Scanning filters based on surface plasmons would be used as the adjustable wavelength-selective (band-pass) devices in a class of proposed miniature spectrometers. These filters would occupy much less space and weigh much less than do the diffraction gratings and other wavelength-selective optics of conventional spectrometers; as a result, the proposed spectrometers would be correspondingly smaller and less massive.

This Band-Pass Filter Based on Surface Plasmons would feature a tapered gap between microprism plates. A scanning mechanism would be used to translate the microprism plates sideways to select the desired gap thickness and thus the desired wavelength of peak transmission.

In a recently developed tunable band-pass filter [NASA Tech Briefs, Volume 22, No. 8 (August 1998), page 18a] based on surface plasmons, the pass wavelength band is adjusted by changing the airgap between two prisms. The filters in the proposed spectrometers would implement an alternative approach to tuning. A filter of this type would include two glass plates separated by a narrow gap filled with air or another dielectric with a low index of refraction. The facing surfaces of the plates would be grooved to form microprisms and coated with thin metal films. In a typical example, the dielectric would be air and the microprisms would be made of BK-7 (or equivalent) glass, formed for an angle of incidence of 41.5 °C, and coated with silver to a thickness of 40 nm.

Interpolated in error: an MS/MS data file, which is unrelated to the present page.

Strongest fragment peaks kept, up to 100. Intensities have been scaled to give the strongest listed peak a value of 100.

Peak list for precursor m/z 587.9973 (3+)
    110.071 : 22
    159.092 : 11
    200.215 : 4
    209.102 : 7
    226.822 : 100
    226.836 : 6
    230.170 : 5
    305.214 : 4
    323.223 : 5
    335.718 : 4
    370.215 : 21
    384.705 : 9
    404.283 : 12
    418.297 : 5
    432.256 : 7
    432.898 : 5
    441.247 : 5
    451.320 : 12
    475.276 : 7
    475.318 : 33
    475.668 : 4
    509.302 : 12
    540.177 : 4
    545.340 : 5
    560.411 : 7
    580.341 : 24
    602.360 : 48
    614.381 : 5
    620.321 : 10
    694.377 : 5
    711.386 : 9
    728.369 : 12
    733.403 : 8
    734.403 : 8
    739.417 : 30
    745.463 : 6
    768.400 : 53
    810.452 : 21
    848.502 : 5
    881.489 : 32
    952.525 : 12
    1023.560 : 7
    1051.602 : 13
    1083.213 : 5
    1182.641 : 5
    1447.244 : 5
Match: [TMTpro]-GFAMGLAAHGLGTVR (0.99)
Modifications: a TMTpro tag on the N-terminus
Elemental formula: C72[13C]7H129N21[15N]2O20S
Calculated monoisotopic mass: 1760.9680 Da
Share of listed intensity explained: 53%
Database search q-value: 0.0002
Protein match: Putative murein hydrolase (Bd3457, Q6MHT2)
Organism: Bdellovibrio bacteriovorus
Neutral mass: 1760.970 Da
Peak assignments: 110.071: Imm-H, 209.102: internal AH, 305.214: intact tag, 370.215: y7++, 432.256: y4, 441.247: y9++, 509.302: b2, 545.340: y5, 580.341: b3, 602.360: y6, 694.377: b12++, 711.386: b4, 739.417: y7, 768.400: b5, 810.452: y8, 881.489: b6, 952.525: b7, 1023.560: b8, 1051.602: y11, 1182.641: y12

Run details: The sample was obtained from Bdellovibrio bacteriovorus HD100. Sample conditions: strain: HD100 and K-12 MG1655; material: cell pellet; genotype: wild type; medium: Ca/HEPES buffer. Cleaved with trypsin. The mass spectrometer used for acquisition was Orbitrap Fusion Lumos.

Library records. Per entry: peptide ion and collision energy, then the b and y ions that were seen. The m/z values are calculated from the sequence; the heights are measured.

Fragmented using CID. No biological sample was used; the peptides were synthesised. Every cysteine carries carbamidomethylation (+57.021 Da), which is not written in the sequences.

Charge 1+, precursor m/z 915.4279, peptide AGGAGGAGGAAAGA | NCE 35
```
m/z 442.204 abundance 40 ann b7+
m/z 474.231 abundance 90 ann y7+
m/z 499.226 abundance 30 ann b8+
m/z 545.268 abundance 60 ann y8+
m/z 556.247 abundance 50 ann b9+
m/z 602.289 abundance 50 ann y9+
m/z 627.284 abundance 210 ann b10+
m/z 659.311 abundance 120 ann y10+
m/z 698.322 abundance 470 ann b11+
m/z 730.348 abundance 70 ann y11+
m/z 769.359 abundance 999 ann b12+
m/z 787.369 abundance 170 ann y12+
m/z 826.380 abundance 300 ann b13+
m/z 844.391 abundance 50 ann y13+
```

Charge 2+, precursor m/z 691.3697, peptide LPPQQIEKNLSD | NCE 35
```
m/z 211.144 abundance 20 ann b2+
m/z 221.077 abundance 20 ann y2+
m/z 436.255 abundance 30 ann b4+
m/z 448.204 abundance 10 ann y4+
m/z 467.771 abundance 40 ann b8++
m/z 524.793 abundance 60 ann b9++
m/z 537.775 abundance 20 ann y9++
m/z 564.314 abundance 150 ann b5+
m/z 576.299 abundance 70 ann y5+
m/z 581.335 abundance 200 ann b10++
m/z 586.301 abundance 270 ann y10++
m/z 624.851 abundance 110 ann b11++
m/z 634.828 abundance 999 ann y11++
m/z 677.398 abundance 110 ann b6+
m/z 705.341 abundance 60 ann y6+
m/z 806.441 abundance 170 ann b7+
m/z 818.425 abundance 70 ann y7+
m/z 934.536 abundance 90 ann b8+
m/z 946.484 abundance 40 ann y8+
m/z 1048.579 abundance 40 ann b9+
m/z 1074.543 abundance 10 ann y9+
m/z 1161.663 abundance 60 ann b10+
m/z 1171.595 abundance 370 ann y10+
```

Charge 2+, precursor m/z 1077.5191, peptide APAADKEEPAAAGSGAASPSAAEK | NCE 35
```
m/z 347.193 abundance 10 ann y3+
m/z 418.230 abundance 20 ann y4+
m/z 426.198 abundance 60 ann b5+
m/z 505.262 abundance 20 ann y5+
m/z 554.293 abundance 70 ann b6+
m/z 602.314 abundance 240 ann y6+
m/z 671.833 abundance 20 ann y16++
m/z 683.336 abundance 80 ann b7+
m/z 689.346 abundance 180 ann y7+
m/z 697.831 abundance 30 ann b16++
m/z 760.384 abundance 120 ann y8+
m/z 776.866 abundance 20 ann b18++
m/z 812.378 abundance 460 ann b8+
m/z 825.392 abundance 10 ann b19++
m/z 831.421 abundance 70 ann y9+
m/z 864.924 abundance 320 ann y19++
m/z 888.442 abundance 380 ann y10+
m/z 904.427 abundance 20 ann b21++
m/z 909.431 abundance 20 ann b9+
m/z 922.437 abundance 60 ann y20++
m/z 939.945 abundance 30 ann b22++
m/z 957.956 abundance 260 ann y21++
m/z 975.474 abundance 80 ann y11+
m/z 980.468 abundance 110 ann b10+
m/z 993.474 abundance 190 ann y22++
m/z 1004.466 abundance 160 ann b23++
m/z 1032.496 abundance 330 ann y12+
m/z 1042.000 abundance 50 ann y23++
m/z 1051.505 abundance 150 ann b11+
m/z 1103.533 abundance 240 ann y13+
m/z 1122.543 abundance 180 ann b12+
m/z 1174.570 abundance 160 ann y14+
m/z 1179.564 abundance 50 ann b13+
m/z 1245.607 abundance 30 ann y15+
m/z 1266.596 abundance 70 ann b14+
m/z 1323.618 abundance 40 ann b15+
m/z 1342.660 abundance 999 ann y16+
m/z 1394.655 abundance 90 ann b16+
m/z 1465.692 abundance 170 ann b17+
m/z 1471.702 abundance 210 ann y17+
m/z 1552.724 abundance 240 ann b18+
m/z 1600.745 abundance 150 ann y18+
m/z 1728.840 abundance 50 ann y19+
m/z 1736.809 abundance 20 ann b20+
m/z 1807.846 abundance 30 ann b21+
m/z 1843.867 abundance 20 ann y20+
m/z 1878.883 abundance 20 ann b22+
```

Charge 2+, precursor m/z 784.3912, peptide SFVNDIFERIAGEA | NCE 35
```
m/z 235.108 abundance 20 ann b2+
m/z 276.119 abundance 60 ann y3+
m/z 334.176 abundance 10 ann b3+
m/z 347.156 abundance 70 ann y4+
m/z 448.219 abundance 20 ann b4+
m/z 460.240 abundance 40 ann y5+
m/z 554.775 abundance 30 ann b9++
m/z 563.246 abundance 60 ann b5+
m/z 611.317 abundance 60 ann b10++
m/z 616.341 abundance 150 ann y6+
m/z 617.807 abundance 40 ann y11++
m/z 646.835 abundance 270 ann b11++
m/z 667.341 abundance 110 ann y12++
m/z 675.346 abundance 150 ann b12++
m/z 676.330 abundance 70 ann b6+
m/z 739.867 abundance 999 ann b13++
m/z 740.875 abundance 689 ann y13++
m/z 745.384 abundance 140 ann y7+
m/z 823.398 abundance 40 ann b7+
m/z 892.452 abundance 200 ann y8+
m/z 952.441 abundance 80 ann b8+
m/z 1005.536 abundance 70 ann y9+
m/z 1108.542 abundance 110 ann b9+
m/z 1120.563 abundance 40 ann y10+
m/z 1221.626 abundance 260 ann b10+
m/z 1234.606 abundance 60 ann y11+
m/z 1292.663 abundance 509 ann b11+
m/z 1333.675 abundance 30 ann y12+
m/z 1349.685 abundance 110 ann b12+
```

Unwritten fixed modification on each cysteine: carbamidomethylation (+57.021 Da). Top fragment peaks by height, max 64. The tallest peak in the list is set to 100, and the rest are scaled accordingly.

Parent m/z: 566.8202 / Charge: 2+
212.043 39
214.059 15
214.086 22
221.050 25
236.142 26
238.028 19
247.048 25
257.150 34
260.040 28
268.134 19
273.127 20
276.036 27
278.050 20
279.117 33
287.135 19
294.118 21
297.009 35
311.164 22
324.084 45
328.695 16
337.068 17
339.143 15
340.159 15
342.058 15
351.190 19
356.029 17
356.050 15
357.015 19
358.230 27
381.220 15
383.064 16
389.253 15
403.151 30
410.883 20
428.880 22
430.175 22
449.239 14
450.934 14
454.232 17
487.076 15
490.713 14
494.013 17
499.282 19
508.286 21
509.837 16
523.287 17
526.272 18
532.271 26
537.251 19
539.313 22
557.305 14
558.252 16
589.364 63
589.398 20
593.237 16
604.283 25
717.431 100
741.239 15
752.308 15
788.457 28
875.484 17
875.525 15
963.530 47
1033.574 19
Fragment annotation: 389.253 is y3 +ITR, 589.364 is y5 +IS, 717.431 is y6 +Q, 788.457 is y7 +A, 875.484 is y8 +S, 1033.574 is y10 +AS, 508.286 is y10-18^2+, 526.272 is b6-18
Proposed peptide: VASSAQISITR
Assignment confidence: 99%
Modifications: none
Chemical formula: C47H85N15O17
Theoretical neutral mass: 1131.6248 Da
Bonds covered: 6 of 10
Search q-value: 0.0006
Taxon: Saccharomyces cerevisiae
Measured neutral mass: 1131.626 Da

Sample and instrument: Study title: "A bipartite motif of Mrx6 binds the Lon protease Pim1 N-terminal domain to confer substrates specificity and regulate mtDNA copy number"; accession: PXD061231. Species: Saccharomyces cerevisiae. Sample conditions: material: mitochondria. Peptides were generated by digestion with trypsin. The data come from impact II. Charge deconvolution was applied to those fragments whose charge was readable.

The microprism plates would be tilted slightly to make the gap thickness vary from one edge to the other. The assembly of plates would be mounted on a scanning mechanism below a spectrometer slit, so that by use of the mechanism, the thickness of the gap illuminated through the slit could be varied. Inasmuch as the wavelength of peak transmission would depend on the thickness of the gap, scanning by use of the mechanism would thus result in variation of the pass wavelength band. In the example cited above, scanning from a gap 300 nm thick to a gap 5,000 nm thick would shift the wavelength of peak transmission from 400 to 1,600 nm.

This work was done by Yu Wang and Bedabrata Pain of Caltech for NASA's Jet Propulsion Laboratory. For further information, access the Technical Support Package (TSP) free on-line at www.techbriefs.com under the Physical Sciences category. NPO-20179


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Scanning Surface-Plasmon Filters for Miniature Spectometers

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This article first appeared in the April, 1999 issue of NASA Tech Briefs Magazine.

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